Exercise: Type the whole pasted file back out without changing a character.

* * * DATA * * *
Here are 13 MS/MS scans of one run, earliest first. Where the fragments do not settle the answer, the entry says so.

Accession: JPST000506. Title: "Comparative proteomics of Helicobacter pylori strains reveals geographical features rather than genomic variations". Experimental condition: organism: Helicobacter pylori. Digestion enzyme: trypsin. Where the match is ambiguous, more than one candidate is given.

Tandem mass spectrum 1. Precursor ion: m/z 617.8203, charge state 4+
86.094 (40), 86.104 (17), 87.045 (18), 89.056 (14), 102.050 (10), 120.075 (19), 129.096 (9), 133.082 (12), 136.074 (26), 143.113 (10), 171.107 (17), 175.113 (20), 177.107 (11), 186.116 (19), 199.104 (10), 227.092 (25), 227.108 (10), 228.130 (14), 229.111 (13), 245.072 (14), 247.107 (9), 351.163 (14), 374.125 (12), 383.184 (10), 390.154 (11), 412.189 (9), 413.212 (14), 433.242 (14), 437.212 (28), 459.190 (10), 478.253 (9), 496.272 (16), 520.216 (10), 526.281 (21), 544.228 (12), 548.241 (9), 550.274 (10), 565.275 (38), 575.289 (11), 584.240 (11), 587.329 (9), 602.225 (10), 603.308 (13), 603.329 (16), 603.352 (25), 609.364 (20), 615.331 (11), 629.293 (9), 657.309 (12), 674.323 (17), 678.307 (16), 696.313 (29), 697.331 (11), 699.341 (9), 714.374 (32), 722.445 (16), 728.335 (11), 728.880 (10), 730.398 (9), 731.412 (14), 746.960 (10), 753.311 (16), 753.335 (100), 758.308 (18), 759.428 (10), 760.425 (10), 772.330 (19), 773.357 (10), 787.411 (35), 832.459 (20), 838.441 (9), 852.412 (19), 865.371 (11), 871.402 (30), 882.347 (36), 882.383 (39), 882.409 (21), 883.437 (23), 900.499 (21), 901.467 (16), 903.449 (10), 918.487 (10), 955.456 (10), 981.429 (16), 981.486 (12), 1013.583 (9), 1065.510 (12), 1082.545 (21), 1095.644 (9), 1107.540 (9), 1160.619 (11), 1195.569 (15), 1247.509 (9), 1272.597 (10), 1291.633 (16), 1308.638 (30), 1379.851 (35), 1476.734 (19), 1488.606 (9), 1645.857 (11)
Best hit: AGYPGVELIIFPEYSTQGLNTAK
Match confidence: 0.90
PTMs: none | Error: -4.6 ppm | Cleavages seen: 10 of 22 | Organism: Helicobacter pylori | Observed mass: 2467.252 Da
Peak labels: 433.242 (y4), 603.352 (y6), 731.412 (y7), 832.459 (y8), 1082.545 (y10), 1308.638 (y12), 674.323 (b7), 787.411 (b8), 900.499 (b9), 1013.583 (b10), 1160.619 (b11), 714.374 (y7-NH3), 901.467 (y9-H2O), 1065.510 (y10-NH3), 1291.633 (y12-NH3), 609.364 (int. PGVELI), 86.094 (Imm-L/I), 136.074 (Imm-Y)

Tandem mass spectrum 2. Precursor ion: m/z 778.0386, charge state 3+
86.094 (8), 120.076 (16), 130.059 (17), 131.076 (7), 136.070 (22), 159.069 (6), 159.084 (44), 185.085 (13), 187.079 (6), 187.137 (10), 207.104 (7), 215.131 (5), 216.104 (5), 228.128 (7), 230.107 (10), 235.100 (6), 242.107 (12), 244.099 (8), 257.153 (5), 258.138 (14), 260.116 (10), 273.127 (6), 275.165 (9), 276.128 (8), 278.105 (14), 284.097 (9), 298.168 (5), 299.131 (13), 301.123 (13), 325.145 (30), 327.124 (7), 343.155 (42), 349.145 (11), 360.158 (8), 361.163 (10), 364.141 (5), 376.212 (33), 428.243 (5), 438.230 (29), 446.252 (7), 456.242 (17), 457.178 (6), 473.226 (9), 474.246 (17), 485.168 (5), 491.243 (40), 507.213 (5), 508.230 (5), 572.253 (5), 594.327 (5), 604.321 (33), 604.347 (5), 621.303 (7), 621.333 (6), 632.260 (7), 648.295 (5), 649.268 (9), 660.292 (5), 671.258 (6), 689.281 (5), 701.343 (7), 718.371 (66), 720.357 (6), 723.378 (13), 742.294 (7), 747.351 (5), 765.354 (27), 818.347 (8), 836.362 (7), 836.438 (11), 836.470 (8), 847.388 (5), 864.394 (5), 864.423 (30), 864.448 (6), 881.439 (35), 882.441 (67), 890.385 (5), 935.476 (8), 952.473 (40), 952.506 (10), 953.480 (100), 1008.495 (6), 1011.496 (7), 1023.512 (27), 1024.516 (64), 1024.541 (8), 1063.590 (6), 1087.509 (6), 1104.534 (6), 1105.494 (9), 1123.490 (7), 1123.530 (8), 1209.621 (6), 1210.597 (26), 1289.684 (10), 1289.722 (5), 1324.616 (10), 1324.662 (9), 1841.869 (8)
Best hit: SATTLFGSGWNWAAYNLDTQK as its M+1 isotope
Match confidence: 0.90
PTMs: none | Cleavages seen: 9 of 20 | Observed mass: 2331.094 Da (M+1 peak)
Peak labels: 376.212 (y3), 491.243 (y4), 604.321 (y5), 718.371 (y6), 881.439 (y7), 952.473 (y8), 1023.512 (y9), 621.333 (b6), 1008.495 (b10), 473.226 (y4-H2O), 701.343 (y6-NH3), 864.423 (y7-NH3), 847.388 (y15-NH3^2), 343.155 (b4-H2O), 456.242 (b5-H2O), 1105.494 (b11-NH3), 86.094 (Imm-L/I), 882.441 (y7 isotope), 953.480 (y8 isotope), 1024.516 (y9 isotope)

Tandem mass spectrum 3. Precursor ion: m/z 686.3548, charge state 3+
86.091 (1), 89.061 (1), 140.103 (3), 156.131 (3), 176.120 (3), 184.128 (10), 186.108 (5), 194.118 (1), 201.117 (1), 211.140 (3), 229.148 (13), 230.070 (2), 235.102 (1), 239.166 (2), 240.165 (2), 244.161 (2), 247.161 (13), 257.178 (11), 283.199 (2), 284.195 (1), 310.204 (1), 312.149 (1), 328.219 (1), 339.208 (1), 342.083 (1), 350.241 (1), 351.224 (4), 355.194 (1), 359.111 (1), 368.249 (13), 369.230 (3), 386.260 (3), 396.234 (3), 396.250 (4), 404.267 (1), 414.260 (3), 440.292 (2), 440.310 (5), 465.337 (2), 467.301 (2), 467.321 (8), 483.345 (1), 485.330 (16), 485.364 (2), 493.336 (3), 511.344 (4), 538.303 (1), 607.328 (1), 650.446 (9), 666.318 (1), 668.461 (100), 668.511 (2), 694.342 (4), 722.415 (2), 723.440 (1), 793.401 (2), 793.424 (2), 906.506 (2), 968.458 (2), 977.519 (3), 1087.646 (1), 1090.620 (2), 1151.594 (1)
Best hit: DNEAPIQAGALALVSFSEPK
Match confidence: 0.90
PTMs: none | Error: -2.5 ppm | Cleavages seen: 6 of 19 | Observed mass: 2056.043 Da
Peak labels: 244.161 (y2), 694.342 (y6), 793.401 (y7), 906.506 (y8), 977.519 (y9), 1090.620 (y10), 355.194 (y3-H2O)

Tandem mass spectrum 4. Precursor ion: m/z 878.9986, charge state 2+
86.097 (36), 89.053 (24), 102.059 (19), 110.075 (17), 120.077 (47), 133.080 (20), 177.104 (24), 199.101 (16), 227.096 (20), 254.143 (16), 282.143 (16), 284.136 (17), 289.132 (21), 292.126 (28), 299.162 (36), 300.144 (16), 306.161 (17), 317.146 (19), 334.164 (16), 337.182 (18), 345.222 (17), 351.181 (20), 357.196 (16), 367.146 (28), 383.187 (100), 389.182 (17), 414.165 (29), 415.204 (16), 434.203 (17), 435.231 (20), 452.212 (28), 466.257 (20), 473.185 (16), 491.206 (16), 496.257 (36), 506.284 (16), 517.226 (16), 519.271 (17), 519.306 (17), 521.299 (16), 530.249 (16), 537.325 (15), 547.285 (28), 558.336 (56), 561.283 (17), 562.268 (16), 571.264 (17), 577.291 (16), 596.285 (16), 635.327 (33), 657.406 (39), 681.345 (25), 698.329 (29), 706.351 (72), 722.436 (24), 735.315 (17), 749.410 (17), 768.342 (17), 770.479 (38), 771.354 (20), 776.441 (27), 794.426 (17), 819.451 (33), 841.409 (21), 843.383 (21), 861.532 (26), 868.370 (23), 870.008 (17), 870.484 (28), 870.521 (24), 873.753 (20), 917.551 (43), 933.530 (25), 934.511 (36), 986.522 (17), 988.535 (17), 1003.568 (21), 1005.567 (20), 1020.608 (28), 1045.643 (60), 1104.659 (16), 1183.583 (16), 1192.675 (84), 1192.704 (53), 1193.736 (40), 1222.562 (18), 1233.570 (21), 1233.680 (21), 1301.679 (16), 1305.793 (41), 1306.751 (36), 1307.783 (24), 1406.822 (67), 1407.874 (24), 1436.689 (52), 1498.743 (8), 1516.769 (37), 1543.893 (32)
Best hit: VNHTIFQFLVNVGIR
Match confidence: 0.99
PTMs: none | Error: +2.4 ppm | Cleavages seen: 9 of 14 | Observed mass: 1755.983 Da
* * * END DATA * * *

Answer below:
Here are 13 MS/MS scans of one run, earliest first. Where the fragments do not settle the answer, the entry says so.

Accession: JPST000506. Title: "Comparative proteomics of Helicobacter pylori strains reveals geographical features rather than genomic variations". Experimental condition: organism: Helicobacter pylori. Digestion enzyme: trypsin. Where the match is ambiguous, more than one candidate is given.

Tandem mass spectrum 1. Precursor ion: m/z 617.8203, charge state 4+
86.094 (40), 86.104 (17), 87.045 (18), 89.056 (14), 102.050 (10), 120.075 (19), 129.096 (9), 133.082 (12), 136.074 (26), 143.113 (10), 171.107 (17), 175.113 (20), 177.107 (11), 186.116 (19), 199.104 (10), 227.092 (25), 227.108 (10), 228.130 (14), 229.111 (13), 245.072 (14), 247.107 (9), 351.163 (14), 374.125 (12), 383.184 (10), 390.154 (11), 412.189 (9), 413.212 (14), 433.242 (14), 437.212 (28), 459.190 (10), 478.253 (9), 496.272 (16), 520.216 (10), 526.281 (21), 544.228 (12), 548.241 (9), 550.274 (10), 565.275 (38), 575.289 (11), 584.240 (11), 587.329 (9), 602.225 (10), 603.308 (13), 603.329 (16), 603.352 (25), 609.364 (20), 615.331 (11), 629.293 (9), 657.309 (12), 674.323 (17), 678.307 (16), 696.313 (29), 697.331 (11), 699.341 (9), 714.374 (32), 722.445 (16), 728.335 (11), 728.880 (10), 730.398 (9), 731.412 (14), 746.960 (10), 753.311 (16), 753.335 (100), 758.308 (18), 759.428 (10), 760.425 (10), 772.330 (19), 773.357 (10), 787.411 (35), 832.459 (20), 838.441 (9), 852.412 (19), 865.371 (11), 871.402 (30), 882.347 (36), 882.383 (39), 882.409 (21), 883.437 (23), 900.499 (21), 901.467 (16), 903.449 (10), 918.487 (10), 955.456 (10), 981.429 (16), 981.486 (12), 1013.583 (9), 1065.510 (12), 1082.545 (21), 1095.644 (9), 1107.540 (9), 1160.619 (11), 1195.569 (15), 1247.509 (9), 1272.597 (10), 1291.633 (16), 1308.638 (30), 1379.851 (35), 1476.734 (19), 1488.606 (9), 1645.857 (11)
Best hit: AGYPGVELIIFPEYSTQGLNTAK
Match confidence: 0.90
PTMs: none | Error: -4.6 ppm | Cleavages seen: 10 of 22 | Organism: Helicobacter pylori | Observed mass: 2467.252 Da
Peak labels: 433.242 (y4), 603.352 (y6), 731.412 (y7), 832.459 (y8), 1082.545 (y10), 1308.638 (y12), 674.323 (b7), 787.411 (b8), 900.499 (b9), 1013.583 (b10), 1160.619 (b11), 714.374 (y7-NH3), 901.467 (y9-H2O), 1065.510 (y10-NH3), 1291.633 (y12-NH3), 609.364 (int. PGVELI), 86.094 (Imm-L/I), 136.074 (Imm-Y)

Tandem mass spectrum 2. Precursor ion: m/z 778.0386, charge state 3+
86.094 (8), 120.076 (16), 130.059 (17), 131.076 (7), 136.070 (22), 159.069 (6), 159.084 (44), 185.085 (13), 187.079 (6), 187.137 (10), 207.104 (7), 215.131 (5), 216.104 (5), 228.128 (7), 230.107 (10), 235.100 (6), 242.107 (12), 244.099 (8), 257.153 (5), 258.138 (14), 260.116 (10), 273.127 (6), 275.165 (9), 276.128 (8), 278.105 (14), 284.097 (9), 298.168 (5), 299.131 (13), 301.123 (13), 325.145 (30), 327.124 (7), 343.155 (42), 349.145 (11), 360.158 (8), 361.163 (10), 364.141 (5), 376.212 (33), 428.243 (5), 438.230 (29), 446.252 (7), 456.242 (17), 457.178 (6), 473.226 (9), 474.246 (17), 485.168 (5), 491.243 (40), 507.213 (5), 508.230 (5), 572.253 (5), 594.327 (5), 604.321 (33), 604.347 (5), 621.303 (7), 621.333 (6), 632.260 (7), 648.295 (5), 649.268 (9), 660.292 (5), 671.258 (6), 689.281 (5), 701.343 (7), 718.371 (66), 720.357 (6), 723.378 (13), 742.294 (7), 747.351 (5), 765.354 (27), 818.347 (8), 836.362 (7), 836.438 (11), 836.470 (8), 847.388 (5), 864.394 (5), 864.423 (30), 864.448 (6), 881.439 (35), 882.441 (67), 890.385 (5), 935.476 (8), 952.473 (40), 952.506 (10), 953.480 (100), 1008.495 (6), 1011.496 (7), 1023.512 (27), 1024.516 (64), 1024.541 (8), 1063.590 (6), 1087.509 (6), 1104.534 (6), 1105.494 (9), 1123.490 (7), 1123.530 (8), 1209.621 (6), 1210.597 (26), 1289.684 (10), 1289.722 (5), 1324.616 (10), 1324.662 (9), 1841.869 (8)
Best hit: SATTLFGSGWNWAAYNLDTQK as its M+1 isotope
Match confidence: 0.90
PTMs: none | Cleavages seen: 9 of 20 | Observed mass: 2331.094 Da (M+1 peak)
Peak labels: 376.212 (y3), 491.243 (y4), 604.321 (y5), 718.371 (y6), 881.439 (y7), 952.473 (y8), 1023.512 (y9), 621.333 (b6), 1008.495 (b10), 473.226 (y4-H2O), 701.343 (y6-NH3), 864.423 (y7-NH3), 847.388 (y15-NH3^2), 343.155 (b4-H2O), 456.242 (b5-H2O), 1105.494 (b11-NH3), 86.094 (Imm-L/I), 882.441 (y7 isotope), 953.480 (y8 isotope), 1024.516 (y9 isotope)

Tandem mass spectrum 3. Precursor ion: m/z 686.3548, charge state 3+
86.091 (1), 89.061 (1), 140.103 (3), 156.131 (3), 176.120 (3), 184.128 (10), 186.108 (5), 194.118 (1), 201.117 (1), 211.140 (3), 229.148 (13), 230.070 (2), 235.102 (1), 239.166 (2), 240.165 (2), 244.161 (2), 247.161 (13), 257.178 (11), 283.199 (2), 284.195 (1), 310.204 (1), 312.149 (1), 328.219 (1), 339.208 (1), 342.083 (1), 350.241 (1), 351.224 (4), 355.194 (1), 359.111 (1), 368.249 (13), 369.230 (3), 386.260 (3), 396.234 (3), 396.250 (4), 404.267 (1), 414.260 (3), 440.292 (2), 440.310 (5), 465.337 (2), 467.301 (2), 467.321 (8), 483.345 (1), 485.330 (16), 485.364 (2), 493.336 (3), 511.344 (4), 538.303 (1), 607.328 (1), 650.446 (9), 666.318 (1), 668.461 (100), 668.511 (2), 694.342 (4), 722.415 (2), 723.440 (1), 793.401 (2), 793.424 (2), 906.506 (2), 968.458 (2), 977.519 (3), 1087.646 (1), 1090.620 (2), 1151.594 (1)
Best hit: DNEAPIQAGALALVSFSEPK
Match confidence: 0.90
PTMs: none | Error: -2.5 ppm | Cleavages seen: 6 of 19 | Observed mass: 2056.043 Da
Peak labels: 244.161 (y2), 694.342 (y6), 793.401 (y7), 906.506 (y8), 977.519 (y9), 1090.620 (y10), 355.194 (y3-H2O)

Tandem mass spectrum 4. Precursor ion: m/z 878.9986, charge state 2+
86.097 (36), 89.053 (24), 102.059 (19), 110.075 (17), 120.077 (47), 133.080 (20), 177.104 (24), 199.101 (16), 227.096 (20), 254.143 (16), 282.143 (16), 284.136 (17), 289.132 (21), 292.126 (28), 299.162 (36), 300.144 (16), 306.161 (17), 317.146 (19), 334.164 (16), 337.182 (18), 345.222 (17), 351.181 (20), 357.196 (16), 367.146 (28), 383.187 (100), 389.182 (17), 414.165 (29), 415.204 (16), 434.203 (17), 435.231 (20), 452.212 (28), 466.257 (20), 473.185 (16), 491.206 (16), 496.257 (36), 506.284 (16), 517.226 (16), 519.271 (17), 519.306 (17), 521.299 (16), 530.249 (16), 537.325 (15), 547.285 (28), 558.336 (56), 561.283 (17), 562.268 (16), 571.264 (17), 577.291 (16), 596.285 (16), 635.327 (33), 657.406 (39), 681.345 (25), 698.329 (29), 706.351 (72), 722.436 (24), 735.315 (17), 749.410 (17), 768.342 (17), 770.479 (38), 771.354 (20), 776.441 (27), 794.426 (17), 819.451 (33), 841.409 (21), 843.383 (21), 861.532 (26), 868.370 (23), 870.008 (17), 870.484 (28), 870.521 (24), 873.753 (20), 917.551 (43), 933.530 (25), 934.511 (36), 986.522 (17), 988.535 (17), 1003.568 (21), 1005.567 (20), 1020.608 (28), 1045.643 (60), 1104.659 (16), 1183.583 (16), 1192.675 (84), 1192.704 (53), 1193.736 (40), 1222.562 (18), 1233.570 (21), 1233.680 (21), 1301.679 (16), 1305.793 (41), 1306.751 (36), 1307.783 (24), 1406.822 (67), 1407.874 (24), 1436.689 (52), 1498.743 (8), 1516.769 (37), 1543.893 (32)
Best hit: VNHTIFQFLVNVGIR
Match confidence: 0.99
PTMs: none | Error: +2.4 ppm | Cleavages seen: 9 of 14 | Observed mass: 1755.983 Da